For at least 10 years, it has been clear that terrorists favor targeting transportation systems, high-density population venues, and symbolic structures. Bomb and poisonous gas attacks against trains, subways, buses, ships, and aircraft have been carried out in Tokyo, Madrid, London, and elsewhere. Such attacks have been threatened in New York and other major U.S. cities. Olympic stadiums, crowded restaurants, and skyscrapers are often targeted. The attacks of September 11, 2001, gave terrorists a "three-fer," snarling air travel, killing thousands, and destroying the tallest symbols of free trade in our nation's largest city.

Law enforcement response to potential threats to public safety in the post-9/11 world involves intelligence gathering, target hardening, and different approaches to surveillance. How does the need to engage in suspicionless searches at places like train and bus terminals, subway entrances, airports, stadiums, shopping malls, amusement parks, and other potential targets square with the traditional restrictions imposed by the Fourth Amendment?

Justifying Suspicionless Searches

The Fourth Amendment does not prohibit searches and seizures; it prohibits unreasonable searches and seizures. We're all painfully familiar with the general rule that warrantless searches are presumed to be unreasonable. To engage in a search without a warrant, officers need to be able to point to one or more of the exceptions recognized by the Supreme Court as allowing a warrantless search (Katz v. U.S.).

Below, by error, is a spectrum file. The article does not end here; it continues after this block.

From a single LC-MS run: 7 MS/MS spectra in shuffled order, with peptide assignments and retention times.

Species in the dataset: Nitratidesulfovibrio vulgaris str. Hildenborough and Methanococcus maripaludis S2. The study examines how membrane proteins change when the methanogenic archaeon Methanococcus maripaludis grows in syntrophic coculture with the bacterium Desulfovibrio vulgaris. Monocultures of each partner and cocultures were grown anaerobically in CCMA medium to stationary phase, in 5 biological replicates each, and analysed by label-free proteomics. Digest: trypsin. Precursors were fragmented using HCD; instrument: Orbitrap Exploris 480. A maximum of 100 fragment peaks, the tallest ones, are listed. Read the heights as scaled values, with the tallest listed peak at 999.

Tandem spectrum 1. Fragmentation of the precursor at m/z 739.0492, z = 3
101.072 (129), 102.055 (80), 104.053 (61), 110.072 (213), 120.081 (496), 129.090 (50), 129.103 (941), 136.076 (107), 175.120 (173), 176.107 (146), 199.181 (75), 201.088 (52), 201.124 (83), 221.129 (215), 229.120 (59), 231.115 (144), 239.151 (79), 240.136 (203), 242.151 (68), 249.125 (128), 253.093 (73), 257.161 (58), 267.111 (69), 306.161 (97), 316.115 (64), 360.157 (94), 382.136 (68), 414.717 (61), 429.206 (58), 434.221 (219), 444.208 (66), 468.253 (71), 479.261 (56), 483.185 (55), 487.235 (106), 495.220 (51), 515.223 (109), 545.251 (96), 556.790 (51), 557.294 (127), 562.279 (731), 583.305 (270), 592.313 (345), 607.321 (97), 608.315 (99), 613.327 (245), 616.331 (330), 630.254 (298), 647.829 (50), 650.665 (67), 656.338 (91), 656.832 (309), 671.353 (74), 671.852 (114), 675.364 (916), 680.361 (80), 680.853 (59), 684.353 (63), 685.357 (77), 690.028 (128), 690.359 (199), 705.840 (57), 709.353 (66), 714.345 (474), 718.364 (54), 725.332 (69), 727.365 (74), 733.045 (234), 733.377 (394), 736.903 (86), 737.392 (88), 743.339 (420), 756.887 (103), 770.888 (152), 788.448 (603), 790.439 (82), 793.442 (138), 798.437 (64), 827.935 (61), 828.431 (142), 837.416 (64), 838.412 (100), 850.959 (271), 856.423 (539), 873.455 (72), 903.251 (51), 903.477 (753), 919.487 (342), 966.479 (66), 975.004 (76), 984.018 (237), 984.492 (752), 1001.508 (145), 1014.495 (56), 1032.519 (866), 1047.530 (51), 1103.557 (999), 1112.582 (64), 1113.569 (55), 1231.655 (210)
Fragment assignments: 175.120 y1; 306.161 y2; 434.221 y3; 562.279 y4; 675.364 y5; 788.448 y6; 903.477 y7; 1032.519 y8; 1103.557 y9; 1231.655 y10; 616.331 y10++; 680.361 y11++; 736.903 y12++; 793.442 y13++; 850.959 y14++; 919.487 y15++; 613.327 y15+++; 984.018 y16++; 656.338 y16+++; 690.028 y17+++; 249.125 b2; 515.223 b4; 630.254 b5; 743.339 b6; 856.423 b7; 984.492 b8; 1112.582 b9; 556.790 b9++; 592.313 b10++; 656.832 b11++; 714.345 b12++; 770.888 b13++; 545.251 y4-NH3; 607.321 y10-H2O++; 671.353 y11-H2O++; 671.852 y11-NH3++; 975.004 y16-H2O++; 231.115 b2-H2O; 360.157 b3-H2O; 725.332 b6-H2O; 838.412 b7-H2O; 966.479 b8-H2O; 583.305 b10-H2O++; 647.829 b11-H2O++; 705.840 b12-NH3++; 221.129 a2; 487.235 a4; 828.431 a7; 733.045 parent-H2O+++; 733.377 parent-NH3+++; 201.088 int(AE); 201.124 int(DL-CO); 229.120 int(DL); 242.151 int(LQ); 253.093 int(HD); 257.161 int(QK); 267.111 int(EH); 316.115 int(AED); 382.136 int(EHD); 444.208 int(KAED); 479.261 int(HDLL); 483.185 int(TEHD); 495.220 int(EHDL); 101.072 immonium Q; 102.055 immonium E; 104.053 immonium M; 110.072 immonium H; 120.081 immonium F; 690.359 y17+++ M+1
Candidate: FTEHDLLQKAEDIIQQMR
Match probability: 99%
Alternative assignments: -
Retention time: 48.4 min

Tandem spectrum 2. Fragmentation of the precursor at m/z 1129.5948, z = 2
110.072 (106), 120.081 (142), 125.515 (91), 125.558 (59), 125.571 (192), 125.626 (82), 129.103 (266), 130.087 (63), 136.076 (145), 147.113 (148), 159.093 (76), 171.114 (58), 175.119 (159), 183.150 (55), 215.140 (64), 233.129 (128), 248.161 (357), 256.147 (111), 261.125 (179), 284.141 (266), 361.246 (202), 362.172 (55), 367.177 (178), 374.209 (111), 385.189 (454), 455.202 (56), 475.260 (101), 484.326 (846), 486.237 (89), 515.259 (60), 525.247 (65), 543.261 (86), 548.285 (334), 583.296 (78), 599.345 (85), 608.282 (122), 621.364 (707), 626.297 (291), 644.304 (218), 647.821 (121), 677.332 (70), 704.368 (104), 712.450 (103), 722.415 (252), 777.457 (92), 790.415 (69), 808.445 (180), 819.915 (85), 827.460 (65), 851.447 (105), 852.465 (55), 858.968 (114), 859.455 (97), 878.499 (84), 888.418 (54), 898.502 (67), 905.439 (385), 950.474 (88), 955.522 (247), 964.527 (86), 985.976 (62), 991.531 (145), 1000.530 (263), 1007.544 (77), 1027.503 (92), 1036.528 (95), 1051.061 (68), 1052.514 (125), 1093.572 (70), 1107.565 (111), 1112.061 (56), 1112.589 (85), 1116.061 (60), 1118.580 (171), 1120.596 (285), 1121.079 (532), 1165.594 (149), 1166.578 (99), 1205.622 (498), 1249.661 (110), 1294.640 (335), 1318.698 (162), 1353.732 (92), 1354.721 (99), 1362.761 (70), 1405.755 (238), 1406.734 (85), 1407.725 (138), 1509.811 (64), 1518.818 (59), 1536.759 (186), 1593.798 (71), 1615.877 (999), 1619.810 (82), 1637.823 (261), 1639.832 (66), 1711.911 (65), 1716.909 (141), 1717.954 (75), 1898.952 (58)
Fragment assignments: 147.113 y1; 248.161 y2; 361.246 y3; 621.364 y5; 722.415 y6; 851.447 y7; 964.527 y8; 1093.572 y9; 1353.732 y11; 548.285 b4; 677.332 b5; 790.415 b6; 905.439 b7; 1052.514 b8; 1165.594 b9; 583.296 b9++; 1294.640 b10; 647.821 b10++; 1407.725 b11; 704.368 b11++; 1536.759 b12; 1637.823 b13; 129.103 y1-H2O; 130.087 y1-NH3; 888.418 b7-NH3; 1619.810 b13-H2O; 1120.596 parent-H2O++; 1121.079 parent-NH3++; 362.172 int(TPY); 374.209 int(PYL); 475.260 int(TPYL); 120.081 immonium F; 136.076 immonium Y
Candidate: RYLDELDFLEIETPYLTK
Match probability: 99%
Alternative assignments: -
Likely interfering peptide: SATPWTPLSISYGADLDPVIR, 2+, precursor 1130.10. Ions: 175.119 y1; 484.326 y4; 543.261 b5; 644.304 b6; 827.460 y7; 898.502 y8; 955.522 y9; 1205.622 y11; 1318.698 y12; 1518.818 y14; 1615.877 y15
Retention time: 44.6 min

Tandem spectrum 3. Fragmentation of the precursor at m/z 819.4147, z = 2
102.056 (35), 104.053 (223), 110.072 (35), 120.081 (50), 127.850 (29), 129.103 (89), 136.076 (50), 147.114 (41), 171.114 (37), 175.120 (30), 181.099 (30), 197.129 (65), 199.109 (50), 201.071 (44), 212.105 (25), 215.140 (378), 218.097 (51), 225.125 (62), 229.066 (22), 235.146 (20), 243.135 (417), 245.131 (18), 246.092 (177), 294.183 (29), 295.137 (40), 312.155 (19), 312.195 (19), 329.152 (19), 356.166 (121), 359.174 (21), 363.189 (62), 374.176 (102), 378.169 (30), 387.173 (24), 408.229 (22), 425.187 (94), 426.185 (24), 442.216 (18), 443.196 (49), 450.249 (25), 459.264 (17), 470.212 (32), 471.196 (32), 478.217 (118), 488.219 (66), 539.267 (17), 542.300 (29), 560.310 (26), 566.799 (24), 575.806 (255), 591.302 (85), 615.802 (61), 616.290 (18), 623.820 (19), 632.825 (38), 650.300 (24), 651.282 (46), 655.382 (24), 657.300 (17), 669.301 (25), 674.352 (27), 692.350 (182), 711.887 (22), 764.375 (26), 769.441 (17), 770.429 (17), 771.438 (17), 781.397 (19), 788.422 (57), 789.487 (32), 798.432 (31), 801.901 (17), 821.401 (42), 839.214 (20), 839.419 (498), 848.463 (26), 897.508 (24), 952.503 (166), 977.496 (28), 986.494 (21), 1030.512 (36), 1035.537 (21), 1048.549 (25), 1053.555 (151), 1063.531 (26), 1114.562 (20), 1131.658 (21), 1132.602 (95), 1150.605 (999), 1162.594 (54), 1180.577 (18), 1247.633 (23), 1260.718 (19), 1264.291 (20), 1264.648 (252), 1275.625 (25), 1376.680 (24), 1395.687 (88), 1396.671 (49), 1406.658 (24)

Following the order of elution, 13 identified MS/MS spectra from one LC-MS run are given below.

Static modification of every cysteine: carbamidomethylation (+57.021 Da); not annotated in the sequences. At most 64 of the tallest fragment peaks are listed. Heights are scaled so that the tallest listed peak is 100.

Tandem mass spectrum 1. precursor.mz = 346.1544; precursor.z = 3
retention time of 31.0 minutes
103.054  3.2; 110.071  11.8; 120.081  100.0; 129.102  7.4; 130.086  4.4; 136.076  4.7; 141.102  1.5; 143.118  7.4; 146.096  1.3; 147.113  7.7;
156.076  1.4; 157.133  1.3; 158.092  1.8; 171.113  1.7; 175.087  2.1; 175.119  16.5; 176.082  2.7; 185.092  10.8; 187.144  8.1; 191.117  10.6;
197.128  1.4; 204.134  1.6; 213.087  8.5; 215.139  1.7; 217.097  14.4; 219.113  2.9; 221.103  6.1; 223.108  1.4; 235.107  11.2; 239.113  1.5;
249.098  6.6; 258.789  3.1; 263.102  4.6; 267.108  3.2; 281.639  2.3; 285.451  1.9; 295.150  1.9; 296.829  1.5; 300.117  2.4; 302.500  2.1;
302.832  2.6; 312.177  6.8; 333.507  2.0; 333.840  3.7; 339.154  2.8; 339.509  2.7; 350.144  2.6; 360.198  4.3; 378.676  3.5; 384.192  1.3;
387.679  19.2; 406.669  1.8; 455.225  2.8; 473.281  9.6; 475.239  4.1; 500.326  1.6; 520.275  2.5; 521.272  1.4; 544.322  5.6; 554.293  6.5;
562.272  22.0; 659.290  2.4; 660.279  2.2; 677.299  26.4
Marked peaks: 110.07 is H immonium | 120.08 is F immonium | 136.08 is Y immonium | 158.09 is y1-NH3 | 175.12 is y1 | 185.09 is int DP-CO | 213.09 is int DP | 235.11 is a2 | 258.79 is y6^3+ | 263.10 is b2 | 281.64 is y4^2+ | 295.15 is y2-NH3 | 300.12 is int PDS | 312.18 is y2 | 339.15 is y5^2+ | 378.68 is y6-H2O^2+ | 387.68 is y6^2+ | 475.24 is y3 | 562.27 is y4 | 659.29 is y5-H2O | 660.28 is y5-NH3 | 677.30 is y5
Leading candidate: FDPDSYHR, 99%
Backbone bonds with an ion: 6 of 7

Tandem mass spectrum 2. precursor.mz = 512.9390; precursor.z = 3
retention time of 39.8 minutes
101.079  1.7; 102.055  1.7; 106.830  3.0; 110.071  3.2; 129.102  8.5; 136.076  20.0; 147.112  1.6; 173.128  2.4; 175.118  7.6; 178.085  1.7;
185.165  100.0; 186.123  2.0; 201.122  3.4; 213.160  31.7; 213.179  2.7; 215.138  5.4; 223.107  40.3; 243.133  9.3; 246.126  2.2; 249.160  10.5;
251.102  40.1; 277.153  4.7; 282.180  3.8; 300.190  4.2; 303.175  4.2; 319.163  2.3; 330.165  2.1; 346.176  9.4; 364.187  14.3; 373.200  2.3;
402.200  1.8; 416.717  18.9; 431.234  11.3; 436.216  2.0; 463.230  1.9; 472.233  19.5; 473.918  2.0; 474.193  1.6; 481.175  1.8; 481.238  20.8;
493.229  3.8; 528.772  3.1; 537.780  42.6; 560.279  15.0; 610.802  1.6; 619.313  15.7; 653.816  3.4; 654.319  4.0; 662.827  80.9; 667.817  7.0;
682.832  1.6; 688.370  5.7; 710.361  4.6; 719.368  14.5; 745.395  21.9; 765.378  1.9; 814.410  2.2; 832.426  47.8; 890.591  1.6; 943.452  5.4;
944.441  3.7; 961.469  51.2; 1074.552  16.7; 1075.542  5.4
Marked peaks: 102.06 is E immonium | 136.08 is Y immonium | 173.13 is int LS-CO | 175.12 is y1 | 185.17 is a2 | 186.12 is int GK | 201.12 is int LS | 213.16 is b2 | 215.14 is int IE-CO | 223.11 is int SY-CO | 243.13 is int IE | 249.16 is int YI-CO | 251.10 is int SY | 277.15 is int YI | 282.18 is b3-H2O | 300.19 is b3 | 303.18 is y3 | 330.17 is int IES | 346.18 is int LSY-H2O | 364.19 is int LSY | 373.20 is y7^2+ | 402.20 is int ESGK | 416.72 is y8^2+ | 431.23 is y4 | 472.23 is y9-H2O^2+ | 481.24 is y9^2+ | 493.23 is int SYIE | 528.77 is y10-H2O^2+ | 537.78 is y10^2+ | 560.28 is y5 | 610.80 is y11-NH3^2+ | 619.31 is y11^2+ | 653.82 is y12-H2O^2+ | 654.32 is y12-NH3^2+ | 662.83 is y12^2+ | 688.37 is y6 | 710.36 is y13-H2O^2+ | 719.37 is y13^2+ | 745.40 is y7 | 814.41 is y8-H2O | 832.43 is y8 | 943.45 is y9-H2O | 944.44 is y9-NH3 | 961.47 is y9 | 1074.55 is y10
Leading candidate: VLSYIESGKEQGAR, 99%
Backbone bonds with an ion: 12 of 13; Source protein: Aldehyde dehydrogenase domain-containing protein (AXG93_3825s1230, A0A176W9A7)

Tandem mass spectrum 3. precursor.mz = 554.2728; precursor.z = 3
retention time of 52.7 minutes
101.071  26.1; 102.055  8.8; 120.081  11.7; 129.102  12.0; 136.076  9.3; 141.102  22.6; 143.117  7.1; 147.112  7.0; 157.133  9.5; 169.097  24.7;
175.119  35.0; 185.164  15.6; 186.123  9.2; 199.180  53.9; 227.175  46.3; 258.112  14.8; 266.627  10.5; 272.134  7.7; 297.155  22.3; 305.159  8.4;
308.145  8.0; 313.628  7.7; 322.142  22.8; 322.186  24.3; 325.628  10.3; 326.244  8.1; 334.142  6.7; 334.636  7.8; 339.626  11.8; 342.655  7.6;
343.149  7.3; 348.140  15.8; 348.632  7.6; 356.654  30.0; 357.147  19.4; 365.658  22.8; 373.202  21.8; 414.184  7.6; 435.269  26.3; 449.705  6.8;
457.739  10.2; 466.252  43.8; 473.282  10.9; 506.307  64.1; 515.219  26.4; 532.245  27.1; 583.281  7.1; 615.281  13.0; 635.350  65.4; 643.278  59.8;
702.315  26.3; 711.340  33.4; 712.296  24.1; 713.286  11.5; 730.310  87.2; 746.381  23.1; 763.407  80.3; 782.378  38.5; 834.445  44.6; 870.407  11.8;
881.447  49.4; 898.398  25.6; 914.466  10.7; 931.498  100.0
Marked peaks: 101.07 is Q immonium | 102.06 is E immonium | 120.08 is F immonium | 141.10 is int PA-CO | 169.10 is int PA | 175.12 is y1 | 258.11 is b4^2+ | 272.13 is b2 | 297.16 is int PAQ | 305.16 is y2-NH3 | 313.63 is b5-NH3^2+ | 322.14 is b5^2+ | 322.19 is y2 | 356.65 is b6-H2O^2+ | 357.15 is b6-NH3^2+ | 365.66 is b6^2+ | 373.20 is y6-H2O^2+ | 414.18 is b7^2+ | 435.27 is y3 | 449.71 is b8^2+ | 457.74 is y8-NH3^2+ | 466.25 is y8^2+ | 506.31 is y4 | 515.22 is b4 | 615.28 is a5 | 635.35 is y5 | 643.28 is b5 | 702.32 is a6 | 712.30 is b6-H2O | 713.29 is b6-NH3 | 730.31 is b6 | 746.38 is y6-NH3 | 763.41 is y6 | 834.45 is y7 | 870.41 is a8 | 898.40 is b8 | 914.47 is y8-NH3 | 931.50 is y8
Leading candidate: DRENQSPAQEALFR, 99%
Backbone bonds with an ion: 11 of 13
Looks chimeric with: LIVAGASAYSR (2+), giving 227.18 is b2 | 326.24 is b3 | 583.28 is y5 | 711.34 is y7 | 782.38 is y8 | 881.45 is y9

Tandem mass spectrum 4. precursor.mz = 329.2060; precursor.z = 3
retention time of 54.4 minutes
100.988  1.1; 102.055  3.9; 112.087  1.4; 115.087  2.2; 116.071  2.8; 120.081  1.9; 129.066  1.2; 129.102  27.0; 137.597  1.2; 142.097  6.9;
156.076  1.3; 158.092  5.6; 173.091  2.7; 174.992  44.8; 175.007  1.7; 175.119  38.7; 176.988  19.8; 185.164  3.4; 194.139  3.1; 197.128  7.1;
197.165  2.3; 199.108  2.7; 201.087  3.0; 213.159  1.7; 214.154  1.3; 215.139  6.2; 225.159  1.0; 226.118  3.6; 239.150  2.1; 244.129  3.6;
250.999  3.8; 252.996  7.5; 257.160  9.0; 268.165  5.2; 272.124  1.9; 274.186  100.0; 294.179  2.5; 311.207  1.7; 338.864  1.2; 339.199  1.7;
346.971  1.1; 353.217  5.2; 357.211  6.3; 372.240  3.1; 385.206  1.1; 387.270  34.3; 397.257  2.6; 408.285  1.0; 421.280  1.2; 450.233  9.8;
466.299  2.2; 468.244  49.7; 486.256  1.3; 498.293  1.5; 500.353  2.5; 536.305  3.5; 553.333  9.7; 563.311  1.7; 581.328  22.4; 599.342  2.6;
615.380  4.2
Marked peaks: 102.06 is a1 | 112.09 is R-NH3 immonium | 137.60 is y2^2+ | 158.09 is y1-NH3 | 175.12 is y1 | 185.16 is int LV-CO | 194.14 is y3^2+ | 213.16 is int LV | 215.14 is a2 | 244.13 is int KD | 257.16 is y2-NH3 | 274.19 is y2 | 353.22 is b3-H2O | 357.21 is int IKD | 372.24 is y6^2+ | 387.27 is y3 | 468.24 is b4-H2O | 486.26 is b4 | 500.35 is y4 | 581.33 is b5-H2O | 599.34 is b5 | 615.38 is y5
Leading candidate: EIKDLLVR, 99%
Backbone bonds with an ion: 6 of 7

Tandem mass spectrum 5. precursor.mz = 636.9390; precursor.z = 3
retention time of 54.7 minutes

The Supreme Court has never dealt with a case specifically regarding a standard that could be applied to a safety search for the detection of terrorist activity or for the discovery and seizure of terrorist weapons or explosives. Therefore, agencies seeking guidance for such police actions must look to other cases for rulings and reasoning that would seem to make such actions reasonable under the Fourth Amendment. Three possible theories of justification may be applicable: (1) implied consent, (2) public hazard, and (3) special needs.

Implied Consent

Where people do not have an unqualified right of access, admission may be conditioned on consent to search. It's commonplace to encounter magnetometers at the entrances to courthouses and airline gates. Long before this happened, the federal government routinely posted signs at entrances to military reservations and federal prisons informing the public that entrance onto the premises constituted permission to search. And for many years, most states have had "implied consent" laws requiring suspected impaired drivers to submit to a chemical test as a condition of receiving a driver's license. These laws have been repeatedly upheld by the Supreme Court (Mackey v. Montrym; South Dakota v. Neville).

Under this rationale, the owners of amusement parks and stadiums, for example, could post signs and print on admission tickets a condition of the license to enter the facilities that "all persons who enter are subject to search for the discovery of dangerous instrumentalities."

Likewise, operators of transportation systems could fortify their ability to search riders and visitors by giving similar advance notice via signs at entrances and warnings on passage tickets. It could then be argued that by coming onto the premises or purchasing a ticket, the person has impliedly consented to be searched.

In a much-quoted sentence from a case considering airport searches back in the days when hijackings were seen as the biggest threat, the federal appeals court said this: "When the risk is hundreds of human lives and millions of dollars of property interest in the pirating or blowing up of a large airplane, the danger alone meets the test of reasonableness, so long as the search is conducted in good faith for the purpose of preventing hijacking or like damage and with reasonable scope and the passenger has been given advance notice of his liability to such a search so that he can avoid it by choosing not to travel by air" (U.S. v. Edwards).